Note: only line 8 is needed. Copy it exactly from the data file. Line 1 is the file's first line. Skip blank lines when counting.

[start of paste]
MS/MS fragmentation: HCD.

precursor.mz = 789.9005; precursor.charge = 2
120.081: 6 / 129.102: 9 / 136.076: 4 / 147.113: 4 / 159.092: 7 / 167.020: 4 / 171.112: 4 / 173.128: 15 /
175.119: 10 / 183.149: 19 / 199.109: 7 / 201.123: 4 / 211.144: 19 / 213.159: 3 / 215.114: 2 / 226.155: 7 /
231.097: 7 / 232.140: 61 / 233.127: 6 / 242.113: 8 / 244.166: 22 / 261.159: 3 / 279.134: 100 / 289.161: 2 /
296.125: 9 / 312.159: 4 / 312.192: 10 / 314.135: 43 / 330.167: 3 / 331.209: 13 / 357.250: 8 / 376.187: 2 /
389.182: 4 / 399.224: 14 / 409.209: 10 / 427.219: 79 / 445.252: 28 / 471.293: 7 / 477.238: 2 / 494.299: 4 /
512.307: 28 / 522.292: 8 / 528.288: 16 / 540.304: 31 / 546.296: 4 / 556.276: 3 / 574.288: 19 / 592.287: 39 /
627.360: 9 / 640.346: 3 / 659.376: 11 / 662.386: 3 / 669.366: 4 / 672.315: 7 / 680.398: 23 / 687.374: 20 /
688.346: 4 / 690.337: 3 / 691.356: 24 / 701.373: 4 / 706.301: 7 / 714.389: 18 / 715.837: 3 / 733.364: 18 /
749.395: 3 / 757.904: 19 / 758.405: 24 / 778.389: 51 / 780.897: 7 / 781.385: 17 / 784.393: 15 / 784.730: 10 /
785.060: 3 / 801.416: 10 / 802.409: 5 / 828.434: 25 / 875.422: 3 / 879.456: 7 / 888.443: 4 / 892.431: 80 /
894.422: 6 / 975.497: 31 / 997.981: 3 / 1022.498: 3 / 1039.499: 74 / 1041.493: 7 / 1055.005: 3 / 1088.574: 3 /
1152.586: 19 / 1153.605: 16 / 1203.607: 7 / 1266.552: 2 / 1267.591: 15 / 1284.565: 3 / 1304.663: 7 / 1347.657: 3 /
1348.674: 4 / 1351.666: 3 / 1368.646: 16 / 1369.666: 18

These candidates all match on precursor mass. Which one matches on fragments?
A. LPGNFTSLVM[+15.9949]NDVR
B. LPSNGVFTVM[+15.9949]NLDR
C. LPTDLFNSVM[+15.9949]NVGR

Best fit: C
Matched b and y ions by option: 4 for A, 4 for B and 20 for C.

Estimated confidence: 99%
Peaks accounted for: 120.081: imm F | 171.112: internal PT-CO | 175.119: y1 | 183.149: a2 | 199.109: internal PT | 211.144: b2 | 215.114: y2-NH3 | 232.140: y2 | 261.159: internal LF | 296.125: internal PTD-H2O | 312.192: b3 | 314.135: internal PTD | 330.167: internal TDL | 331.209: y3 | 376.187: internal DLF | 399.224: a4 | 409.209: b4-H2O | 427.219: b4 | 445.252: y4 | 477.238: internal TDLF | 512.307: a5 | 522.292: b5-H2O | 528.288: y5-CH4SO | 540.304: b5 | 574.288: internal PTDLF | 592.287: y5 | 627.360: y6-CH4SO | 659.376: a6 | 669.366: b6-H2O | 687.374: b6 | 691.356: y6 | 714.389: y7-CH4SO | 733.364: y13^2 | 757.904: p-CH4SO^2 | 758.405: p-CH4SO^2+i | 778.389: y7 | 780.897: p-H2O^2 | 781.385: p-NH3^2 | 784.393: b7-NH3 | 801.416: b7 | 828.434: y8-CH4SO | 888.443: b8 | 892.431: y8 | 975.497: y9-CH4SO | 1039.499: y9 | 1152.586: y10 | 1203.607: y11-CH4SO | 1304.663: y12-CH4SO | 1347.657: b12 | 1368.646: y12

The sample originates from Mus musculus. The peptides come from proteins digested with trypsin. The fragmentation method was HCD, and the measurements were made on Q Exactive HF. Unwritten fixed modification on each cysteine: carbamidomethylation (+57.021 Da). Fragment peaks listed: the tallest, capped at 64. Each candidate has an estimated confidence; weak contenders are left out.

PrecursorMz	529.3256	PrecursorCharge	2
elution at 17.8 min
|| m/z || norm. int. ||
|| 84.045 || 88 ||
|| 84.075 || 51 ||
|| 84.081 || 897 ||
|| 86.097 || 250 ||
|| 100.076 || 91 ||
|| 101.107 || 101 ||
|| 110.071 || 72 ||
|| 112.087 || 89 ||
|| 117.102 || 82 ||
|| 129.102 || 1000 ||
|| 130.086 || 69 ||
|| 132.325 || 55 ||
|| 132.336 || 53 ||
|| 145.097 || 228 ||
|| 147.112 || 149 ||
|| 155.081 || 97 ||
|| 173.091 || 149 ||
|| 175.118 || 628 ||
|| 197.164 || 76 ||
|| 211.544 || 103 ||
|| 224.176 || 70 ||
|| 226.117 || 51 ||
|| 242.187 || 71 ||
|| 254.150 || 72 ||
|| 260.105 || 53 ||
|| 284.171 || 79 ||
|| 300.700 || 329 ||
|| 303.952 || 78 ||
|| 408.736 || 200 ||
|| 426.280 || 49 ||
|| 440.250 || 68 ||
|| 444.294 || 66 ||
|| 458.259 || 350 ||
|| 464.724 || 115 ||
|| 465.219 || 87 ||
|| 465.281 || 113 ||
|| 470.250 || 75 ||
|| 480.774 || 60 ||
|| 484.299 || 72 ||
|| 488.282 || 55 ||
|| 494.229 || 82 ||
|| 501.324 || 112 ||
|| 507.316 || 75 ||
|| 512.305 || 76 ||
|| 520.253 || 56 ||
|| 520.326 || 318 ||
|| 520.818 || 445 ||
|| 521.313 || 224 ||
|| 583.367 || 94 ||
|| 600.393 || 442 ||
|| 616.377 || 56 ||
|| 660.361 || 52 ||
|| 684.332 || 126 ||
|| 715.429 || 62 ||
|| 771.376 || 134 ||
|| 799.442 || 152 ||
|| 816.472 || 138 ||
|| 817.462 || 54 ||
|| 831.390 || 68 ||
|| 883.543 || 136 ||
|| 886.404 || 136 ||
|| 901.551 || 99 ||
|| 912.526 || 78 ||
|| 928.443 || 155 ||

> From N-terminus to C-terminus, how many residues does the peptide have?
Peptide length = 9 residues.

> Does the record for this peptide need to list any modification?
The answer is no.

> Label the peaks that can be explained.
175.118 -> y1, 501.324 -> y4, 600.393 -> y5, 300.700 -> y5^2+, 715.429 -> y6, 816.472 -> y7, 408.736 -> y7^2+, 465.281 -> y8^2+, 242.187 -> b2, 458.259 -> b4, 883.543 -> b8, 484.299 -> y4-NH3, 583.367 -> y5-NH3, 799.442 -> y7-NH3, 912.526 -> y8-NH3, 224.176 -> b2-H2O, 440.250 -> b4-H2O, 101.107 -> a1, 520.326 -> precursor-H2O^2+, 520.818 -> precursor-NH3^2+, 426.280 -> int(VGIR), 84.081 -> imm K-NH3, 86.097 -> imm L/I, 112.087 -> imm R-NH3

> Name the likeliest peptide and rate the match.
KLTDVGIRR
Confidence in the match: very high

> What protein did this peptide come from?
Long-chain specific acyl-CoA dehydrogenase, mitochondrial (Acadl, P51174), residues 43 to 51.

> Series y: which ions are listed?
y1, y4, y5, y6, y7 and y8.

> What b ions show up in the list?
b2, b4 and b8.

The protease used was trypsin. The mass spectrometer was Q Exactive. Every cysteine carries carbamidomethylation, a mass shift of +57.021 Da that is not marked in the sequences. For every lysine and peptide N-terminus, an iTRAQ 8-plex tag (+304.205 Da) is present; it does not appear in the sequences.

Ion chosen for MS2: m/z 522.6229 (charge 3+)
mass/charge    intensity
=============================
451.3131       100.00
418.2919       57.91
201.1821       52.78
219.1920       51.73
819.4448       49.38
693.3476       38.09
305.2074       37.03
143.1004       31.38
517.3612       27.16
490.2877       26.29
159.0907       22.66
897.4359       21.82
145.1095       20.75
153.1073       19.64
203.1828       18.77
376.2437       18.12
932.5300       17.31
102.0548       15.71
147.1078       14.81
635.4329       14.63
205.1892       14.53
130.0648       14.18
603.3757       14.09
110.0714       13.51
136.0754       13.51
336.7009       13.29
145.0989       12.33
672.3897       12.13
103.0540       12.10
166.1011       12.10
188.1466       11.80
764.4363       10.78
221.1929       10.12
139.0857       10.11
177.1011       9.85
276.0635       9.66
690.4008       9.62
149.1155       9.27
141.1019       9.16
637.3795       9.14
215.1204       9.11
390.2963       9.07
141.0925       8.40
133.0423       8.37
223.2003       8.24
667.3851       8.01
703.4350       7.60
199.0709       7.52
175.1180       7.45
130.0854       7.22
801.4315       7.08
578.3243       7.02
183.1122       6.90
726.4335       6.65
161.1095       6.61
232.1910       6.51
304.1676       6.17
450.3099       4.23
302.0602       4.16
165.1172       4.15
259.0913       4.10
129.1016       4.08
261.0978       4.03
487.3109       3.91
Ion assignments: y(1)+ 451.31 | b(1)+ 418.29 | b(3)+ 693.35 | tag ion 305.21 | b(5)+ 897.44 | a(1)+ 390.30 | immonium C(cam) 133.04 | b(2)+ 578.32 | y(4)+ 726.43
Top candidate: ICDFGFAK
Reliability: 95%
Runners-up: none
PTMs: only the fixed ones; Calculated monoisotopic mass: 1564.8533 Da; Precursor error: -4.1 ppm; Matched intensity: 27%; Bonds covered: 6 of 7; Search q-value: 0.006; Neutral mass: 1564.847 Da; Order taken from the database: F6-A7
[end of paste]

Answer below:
512.307: 28 / 522.292: 8 / 528.288: 16 / 540.304: 31 / 546.296: 4 / 556.276: 3 / 574.288: 19 / 592.287: 39 /